But then I started reaching out to a few of my old Buck friends (including Daniel Oeffinger, Yker Moreno, Tuna Bora, Ege Soyuer and Yuki Yamada) and other talented people I’ve always wanted to work with (like Brian Gossett, Stephen Kelleher and Jay Quercia).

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Obviously, these are only a few of the awesome artists that I asked and, for some reason, most of them said yes! The list kept growing until the very end when I reached out to David Kamp to see if he could tie the whole thing together with his mad sound skills, which he did!

How did you manage so many people? Any tips you can share?

Before reaching out to everyone, I put together this shot list where each artist could go in and pick a shot by putting their name next to it. This made it really clear to me who was doing what and how far along they were.

(By the way, I did not invent this doc. I customized one that Jorge and Jay at Giant Ant made. They rock.)

Some friends wanted me to be pretty involved in the process but some just completed their shot without any check-ins. Both ways worked great!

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In my invitation email, I also included a moodboard, color palette, boardomatic, and references, which helped to set some rules and structure for the project.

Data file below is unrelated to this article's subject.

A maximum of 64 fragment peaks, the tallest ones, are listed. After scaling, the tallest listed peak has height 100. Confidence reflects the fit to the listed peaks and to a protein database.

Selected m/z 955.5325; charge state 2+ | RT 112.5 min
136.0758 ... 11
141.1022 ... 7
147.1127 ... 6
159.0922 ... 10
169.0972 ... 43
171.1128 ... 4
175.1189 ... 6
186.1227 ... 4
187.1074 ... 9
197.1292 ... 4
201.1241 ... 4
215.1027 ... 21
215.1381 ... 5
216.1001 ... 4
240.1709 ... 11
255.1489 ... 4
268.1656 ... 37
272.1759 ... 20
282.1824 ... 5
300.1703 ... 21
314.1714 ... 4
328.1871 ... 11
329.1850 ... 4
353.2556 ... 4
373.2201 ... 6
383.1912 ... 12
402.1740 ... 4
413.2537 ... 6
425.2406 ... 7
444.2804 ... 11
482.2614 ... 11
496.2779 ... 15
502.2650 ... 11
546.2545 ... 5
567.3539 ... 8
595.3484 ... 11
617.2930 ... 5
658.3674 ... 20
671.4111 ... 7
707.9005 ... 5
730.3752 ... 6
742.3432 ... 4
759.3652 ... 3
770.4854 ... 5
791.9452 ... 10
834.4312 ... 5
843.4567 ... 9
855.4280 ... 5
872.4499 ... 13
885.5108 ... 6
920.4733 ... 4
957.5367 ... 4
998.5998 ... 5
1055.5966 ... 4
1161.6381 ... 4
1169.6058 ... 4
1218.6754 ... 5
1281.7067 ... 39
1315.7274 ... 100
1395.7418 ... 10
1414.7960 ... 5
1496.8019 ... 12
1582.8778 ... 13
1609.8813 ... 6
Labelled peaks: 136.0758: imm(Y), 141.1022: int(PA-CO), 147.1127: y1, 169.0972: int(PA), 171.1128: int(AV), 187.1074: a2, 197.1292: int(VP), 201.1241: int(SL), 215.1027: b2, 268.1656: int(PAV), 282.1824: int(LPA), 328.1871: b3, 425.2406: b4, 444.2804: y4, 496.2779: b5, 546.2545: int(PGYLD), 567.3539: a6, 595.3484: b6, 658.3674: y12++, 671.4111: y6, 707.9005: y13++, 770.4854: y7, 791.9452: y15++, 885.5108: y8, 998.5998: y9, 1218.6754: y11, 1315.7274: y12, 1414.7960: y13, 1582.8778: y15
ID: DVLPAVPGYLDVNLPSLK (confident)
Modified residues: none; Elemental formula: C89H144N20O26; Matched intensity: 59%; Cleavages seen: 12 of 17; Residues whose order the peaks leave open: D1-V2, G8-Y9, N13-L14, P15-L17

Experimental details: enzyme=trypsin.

Were you all working from a shared set of storyboards?

Yes, before reaching out to my friends, I also put together storyboards for each shot. I told my friends to use it as a rough guide and encouraged them to do whatever style they wanted — change sizes and camera angles or even come up with a new idea. It’s pretty cool to look back and see how some frames are still pretty similar to the storyboards.

One thing that made things easier, was that before reaching out to my friends, I had already put together a boardomatic with rough timing so people could see how long each shot was supposed to be and how much was needed to be done.

Storyboards vs final design

How much was Alain involved?

This project was the first time I’ve gotten complete creative freedom. After sending my ideas over to him, I asked how often he wanted updates and he said: “No need for updates from my side – just whenever you feel there is something you need from me.”